For younger generations that have grown up with tech and who can scarcely imagine life before the Internet, a cashless, paperless economy seems like no big deal, and online banking is the only way to bank. And with the growth of ever more convenient and “contactless” or “tap and go” methods of payment, we’re coming closer to what some have called the frictionless economy, where money increasingly becomes virtual rather than physical. When making a purchase in one of those old-fashioned brick and mortar stores you simply wave your debit or credit card or smartphone somewhere in the vicinity of a small machine on a counter. What could be easier and faster? A cashless, frictionless society? Bring it on.
Why the big push for a frictionless economy?
Much has been written about how consumers’ demand for convenience has been the primary driver toward a cashless society, and while that demand has certainly been a factor, the real impetus behind the change lies in the banking industry itself.
As the competition in the banking and financial sector heats up, members struggle to be competitive while maintaining the highest possible returns and the biggest bottom lines. Given the consuming public’s eagerness to pay as little as possible, combined with workforce pressures to increase wages, banks and financial firms are seeking less labour-intensive ways to manage their operations, including customer accounts.
While a secure, stable, and user-friendly online accounts management system is quite expensive to develop and maintain, that cost is still significantly lower than the continually rising cost of human account management. The banks have little choice but to automate as many of their operations as possible if they hope to remain competitive and profitable.
Not surprisingly, they have aggressively – and successfully – promoted these automated functions as being offered for the convenience of their customers. The banks stress that the use of digital transactions is more economical to the consumer. Most customers have embraced the additional convenience with open arms, but not everyone is so enamored of the technology. And even if you embrace it gladly, there are a few things you need to watch out for.
“Resistance is futile…”
Even as technology races ahead, beckoning us with its siren song of speed, economy and convenience, there are still a few holdouts – traditionalists who prefer the simplicity and perceived security of writing cheques or paying cash for their purchases and bill payments.
The more digitally-attuned public, particularly the younger generations, might be prone to scoff at those who insist upon using only older technologies as being Luddites, but given the media’s focus upon recent breaches in the security of hundreds of thousands of customers’ digital accounts, the resistance to a frictionless economy is quite understandable. The fact that contactless credit and debit cards are even more accessible by criminals than traditional cards further amplifies the concerns of even those customer who are not tech-averse.
Some banks and other institutions are increasingly refusing to accommodate customers who want to do things the old-fashioned way. To further incentivise customers to “get with the times”, people who opt for traditional methods are being charged more. According to the UK Consumer Digital Index, compiled by Lloyds, adults who insist upon doing business via more traditional, non-digital transactions pay an average of £744 a year more for those services than their counterparts who have gone digital. In other words, technophobes are penalised financially.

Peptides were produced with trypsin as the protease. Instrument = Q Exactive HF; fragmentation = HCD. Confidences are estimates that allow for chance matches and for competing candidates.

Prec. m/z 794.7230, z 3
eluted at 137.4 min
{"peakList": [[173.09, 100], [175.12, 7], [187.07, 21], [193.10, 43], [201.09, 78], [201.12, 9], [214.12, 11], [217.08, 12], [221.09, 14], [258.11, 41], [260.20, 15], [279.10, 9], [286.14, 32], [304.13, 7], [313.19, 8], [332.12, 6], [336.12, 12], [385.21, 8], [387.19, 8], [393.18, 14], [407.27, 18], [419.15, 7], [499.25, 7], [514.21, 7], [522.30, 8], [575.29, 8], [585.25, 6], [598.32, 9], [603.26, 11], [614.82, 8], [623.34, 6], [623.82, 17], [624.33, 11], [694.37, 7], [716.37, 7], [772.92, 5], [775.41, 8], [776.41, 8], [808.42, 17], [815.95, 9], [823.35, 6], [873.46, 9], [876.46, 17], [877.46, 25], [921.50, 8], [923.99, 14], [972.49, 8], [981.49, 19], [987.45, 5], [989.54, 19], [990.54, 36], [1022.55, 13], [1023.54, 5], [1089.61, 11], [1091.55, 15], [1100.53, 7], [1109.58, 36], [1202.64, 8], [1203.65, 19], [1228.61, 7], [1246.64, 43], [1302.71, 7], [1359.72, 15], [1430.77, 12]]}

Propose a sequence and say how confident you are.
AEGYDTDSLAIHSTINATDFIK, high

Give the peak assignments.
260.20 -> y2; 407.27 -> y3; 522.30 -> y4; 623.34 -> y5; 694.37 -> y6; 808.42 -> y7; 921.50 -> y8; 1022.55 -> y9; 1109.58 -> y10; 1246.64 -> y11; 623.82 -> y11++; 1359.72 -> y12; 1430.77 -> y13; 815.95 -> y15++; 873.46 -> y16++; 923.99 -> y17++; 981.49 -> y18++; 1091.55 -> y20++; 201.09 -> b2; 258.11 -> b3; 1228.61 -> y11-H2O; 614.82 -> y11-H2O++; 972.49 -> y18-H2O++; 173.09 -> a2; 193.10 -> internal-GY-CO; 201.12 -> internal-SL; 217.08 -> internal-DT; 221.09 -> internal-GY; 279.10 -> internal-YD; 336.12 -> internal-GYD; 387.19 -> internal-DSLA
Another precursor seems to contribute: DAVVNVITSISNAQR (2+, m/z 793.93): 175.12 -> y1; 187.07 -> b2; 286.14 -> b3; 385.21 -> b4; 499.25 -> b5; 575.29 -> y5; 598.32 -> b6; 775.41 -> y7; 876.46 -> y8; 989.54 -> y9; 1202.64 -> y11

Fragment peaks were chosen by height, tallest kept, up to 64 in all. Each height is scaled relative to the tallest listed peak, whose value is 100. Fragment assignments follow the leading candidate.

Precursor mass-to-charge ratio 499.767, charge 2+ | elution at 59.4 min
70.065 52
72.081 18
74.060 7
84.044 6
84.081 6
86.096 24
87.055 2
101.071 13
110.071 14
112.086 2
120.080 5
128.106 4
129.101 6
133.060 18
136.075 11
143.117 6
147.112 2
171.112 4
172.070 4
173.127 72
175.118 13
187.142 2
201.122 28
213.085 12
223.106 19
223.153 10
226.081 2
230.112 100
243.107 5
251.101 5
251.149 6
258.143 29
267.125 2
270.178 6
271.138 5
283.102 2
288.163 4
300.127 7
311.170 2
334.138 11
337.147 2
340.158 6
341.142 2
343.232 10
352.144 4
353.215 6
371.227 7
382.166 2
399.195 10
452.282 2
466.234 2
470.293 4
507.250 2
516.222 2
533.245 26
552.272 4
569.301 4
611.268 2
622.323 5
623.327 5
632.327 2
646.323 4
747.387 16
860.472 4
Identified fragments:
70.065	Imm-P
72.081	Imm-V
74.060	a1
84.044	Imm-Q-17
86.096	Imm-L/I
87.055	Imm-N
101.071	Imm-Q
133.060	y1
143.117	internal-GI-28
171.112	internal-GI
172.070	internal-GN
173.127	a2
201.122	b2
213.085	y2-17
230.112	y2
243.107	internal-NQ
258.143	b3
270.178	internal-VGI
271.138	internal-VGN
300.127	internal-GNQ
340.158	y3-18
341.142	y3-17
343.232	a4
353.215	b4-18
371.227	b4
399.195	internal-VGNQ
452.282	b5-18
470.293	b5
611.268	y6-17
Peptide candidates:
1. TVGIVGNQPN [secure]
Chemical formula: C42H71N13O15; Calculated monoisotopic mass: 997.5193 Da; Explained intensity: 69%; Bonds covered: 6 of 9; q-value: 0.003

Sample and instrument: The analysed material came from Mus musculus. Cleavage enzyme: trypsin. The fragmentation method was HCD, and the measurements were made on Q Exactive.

If it’s convenient for you, it’s convenient for hackers too
Wariness about the new technologies doesn’t necessarily make one a technophobe or a Luddite. Like most things in life, the cashless, frictionless society involves a trade-off: that convenience comes at a price. The most notable concern – security – can be averted for the most part by following relatively simple security protocols:
– Use secure password protocols – Don’t use an easily guessed password, such as a birthdate, address, child or pet’s name, or other easily-discovered sequence. A good password should be easy for you to remember, but difficult for a fraudster to find. Do not use the same password for your banking and credit card accounts that you use for other less-secure things such as social media account logins. And by all means, do not store your passwords on a smartphone or on a slip of paper you carry in your wallet.
– Don’t respond to emails or telephone calls where you are asked for personal information – If you receive such a call or email, report it to your financial institution to verify the validity of the request before responding to it in any way.
– Keep a close eye on your accounts and your credit report – Report any suspicious activity immediately, to increase your chances of having a bogus charge reversed and prevent subsequent unauthorized charges.
Is “Big Brother” watching?
Privacy and protection from government interference are also potential issues with a totally cashless society, and some argue that the worldwide “war on cash” is another “in” for Big Brother. For the most part, such concerns are overstated, but at any rate, they are beyond the scope of this article. If you have such concerns, research ways to make yourself feel more immune to such intrusions without being drawn into a paranoid tinfoil hat brigade.
Like it or not, the UK, like the rest of the developed world, is moving much closer to being a cashless society. You might as well accept it, but always keep your eyes open, because hackers and identity thieves are everywhere. Welcome to the future.